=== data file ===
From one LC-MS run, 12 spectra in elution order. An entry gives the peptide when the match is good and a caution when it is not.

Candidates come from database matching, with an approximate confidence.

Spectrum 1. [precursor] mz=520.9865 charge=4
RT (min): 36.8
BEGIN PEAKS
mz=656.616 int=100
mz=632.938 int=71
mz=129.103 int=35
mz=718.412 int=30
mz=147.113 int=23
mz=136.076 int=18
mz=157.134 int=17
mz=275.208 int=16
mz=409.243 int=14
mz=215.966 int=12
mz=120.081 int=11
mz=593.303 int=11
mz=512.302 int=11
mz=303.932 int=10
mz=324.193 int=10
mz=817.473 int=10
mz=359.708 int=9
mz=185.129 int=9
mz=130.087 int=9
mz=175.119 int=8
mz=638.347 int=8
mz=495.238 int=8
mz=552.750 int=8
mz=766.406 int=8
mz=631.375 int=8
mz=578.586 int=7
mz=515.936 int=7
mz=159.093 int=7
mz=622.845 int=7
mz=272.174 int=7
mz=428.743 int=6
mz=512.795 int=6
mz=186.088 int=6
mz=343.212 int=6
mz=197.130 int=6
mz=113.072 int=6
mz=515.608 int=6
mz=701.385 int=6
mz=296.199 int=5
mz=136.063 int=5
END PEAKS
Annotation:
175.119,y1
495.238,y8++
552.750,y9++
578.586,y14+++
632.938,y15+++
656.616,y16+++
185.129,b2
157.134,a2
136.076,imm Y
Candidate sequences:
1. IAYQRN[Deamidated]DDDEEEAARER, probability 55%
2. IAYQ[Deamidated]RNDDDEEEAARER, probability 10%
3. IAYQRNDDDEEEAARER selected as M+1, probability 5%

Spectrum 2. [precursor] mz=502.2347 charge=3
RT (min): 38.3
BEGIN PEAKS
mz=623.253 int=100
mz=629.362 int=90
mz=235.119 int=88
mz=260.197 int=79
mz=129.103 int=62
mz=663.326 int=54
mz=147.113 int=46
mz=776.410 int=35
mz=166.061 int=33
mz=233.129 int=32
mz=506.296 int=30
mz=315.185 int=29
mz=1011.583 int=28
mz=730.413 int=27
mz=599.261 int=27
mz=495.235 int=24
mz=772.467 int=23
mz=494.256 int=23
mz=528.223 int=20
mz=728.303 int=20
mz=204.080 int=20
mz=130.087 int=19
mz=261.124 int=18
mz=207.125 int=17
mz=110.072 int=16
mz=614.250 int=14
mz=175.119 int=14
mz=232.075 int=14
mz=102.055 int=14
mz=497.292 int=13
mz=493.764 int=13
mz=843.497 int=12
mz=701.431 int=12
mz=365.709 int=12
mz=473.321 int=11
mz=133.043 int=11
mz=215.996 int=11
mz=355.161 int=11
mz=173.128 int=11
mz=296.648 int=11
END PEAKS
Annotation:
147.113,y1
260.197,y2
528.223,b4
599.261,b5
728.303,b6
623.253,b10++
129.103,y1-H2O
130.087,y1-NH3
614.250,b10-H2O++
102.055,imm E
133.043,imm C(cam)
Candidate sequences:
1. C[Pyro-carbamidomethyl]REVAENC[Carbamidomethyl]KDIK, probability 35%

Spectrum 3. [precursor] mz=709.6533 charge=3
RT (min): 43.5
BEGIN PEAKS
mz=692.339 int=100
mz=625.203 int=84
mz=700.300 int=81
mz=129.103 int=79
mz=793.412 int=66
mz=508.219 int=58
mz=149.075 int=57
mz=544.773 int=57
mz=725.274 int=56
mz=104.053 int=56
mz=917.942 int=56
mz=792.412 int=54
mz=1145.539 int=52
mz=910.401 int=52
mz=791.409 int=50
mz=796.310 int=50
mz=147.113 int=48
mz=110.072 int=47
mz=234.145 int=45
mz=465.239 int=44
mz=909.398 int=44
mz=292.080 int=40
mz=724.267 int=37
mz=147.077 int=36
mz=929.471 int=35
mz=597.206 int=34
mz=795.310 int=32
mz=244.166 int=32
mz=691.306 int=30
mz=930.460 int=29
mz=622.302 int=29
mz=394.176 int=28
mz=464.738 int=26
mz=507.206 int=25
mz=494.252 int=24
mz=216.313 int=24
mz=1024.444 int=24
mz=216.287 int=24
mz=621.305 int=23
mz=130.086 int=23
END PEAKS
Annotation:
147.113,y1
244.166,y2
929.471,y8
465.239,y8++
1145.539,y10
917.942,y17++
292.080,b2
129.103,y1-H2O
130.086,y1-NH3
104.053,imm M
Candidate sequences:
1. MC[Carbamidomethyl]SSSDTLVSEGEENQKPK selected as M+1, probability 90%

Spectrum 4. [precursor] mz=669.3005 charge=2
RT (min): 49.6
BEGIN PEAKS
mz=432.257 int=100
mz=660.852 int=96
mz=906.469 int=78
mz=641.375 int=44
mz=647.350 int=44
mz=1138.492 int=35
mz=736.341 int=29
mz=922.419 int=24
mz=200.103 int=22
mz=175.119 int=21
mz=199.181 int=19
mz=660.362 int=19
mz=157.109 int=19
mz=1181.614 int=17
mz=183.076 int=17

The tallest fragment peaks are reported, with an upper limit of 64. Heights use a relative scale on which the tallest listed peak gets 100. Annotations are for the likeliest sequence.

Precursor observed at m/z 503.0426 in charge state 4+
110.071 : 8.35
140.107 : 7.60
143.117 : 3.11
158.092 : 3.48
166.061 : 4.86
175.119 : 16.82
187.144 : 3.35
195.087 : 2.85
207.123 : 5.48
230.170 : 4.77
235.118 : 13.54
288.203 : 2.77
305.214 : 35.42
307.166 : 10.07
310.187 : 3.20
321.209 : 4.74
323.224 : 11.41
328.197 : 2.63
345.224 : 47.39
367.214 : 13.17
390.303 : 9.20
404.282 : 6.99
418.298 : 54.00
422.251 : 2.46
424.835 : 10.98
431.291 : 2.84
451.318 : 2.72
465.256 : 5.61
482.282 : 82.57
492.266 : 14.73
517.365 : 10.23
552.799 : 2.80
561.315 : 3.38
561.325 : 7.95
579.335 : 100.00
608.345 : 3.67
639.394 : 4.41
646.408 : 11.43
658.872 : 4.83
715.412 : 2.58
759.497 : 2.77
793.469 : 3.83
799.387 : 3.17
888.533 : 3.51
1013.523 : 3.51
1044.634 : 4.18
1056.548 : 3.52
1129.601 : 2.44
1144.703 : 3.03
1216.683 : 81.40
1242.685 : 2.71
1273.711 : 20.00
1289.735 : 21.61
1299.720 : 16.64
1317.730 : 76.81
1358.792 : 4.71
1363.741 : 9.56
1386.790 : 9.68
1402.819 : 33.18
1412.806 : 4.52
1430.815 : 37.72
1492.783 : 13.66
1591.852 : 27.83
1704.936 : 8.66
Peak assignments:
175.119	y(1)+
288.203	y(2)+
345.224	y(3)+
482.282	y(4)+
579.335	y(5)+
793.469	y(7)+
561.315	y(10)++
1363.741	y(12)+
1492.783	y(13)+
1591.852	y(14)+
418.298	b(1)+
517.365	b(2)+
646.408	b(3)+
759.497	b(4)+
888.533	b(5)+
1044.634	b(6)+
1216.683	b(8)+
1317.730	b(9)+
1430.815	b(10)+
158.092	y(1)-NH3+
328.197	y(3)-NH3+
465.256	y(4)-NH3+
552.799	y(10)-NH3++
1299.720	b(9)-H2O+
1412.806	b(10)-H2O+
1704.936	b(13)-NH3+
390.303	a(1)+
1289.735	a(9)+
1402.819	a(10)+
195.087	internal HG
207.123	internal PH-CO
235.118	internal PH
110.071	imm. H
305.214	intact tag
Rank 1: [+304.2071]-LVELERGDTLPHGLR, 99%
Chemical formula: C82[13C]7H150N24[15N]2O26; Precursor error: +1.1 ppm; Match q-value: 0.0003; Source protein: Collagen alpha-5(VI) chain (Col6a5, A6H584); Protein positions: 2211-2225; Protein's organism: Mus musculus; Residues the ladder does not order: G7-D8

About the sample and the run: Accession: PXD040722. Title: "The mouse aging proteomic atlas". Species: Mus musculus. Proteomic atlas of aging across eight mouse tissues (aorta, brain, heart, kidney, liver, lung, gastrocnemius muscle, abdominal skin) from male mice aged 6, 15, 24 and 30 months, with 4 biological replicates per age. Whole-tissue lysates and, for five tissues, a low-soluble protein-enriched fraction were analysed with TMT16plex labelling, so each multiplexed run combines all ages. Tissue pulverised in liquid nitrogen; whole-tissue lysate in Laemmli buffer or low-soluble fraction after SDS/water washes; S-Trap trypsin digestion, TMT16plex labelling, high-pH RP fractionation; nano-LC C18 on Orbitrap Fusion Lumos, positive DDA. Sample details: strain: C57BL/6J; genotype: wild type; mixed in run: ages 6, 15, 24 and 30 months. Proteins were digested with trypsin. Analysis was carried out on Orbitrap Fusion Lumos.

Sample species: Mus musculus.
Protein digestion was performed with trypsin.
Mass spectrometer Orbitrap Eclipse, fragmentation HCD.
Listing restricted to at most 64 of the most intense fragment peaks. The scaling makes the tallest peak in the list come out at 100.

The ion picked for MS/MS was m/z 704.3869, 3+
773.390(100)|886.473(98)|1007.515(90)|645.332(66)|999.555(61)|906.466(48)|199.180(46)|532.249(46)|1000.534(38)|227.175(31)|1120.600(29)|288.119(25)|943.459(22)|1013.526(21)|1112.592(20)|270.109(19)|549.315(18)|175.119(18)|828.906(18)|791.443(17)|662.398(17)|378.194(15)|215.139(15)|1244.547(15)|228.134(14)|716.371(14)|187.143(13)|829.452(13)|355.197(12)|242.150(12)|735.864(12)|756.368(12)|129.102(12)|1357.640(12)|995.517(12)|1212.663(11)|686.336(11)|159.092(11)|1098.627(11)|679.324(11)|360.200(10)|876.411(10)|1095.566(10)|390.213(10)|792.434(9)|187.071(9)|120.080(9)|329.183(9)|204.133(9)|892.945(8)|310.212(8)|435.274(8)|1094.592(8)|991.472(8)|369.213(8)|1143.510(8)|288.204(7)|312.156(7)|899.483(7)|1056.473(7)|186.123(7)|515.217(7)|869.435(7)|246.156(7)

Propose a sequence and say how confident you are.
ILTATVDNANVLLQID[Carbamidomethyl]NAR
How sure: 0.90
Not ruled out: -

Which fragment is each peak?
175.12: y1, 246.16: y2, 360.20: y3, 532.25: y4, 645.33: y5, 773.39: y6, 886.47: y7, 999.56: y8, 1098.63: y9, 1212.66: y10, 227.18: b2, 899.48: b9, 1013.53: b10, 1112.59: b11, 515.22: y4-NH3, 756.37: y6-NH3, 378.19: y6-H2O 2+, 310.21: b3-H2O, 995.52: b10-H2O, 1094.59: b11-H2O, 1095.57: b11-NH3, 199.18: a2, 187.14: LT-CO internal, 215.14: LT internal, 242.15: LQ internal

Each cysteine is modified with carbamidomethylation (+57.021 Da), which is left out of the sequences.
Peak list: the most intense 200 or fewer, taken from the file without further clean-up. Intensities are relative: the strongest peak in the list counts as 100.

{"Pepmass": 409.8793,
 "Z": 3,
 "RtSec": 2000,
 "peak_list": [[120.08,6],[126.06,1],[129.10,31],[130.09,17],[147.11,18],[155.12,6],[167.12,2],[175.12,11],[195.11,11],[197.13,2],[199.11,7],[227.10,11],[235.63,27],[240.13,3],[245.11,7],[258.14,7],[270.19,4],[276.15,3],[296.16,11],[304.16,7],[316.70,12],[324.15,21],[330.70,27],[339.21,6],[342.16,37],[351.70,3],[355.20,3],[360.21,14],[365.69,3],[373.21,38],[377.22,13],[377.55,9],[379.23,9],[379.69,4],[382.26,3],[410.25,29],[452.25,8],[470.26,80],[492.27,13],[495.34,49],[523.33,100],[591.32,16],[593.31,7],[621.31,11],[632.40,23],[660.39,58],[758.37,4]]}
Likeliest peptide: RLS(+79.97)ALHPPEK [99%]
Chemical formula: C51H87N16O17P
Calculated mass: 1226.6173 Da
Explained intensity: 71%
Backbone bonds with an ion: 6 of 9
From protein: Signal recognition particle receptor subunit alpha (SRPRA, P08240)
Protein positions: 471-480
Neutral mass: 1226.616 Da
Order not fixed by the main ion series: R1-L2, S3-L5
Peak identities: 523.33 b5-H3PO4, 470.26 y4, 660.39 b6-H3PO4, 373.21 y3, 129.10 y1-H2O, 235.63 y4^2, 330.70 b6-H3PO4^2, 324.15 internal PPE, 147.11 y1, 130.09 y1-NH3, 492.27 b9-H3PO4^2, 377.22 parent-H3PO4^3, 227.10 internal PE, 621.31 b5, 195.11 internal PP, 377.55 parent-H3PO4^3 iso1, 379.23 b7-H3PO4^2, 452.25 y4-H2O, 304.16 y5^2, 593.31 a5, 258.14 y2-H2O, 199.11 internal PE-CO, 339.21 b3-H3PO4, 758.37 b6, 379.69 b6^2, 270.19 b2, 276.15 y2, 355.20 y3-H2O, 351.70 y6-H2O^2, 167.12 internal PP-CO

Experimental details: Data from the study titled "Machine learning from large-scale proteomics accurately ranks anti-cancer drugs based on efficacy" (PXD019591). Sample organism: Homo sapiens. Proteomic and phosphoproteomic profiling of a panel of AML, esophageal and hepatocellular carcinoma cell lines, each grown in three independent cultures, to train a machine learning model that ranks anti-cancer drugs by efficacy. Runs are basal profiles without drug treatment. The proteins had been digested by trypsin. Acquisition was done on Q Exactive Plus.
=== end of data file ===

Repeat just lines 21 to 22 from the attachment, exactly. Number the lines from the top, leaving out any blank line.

mz=817.473 int=10
mz=359.708 int=9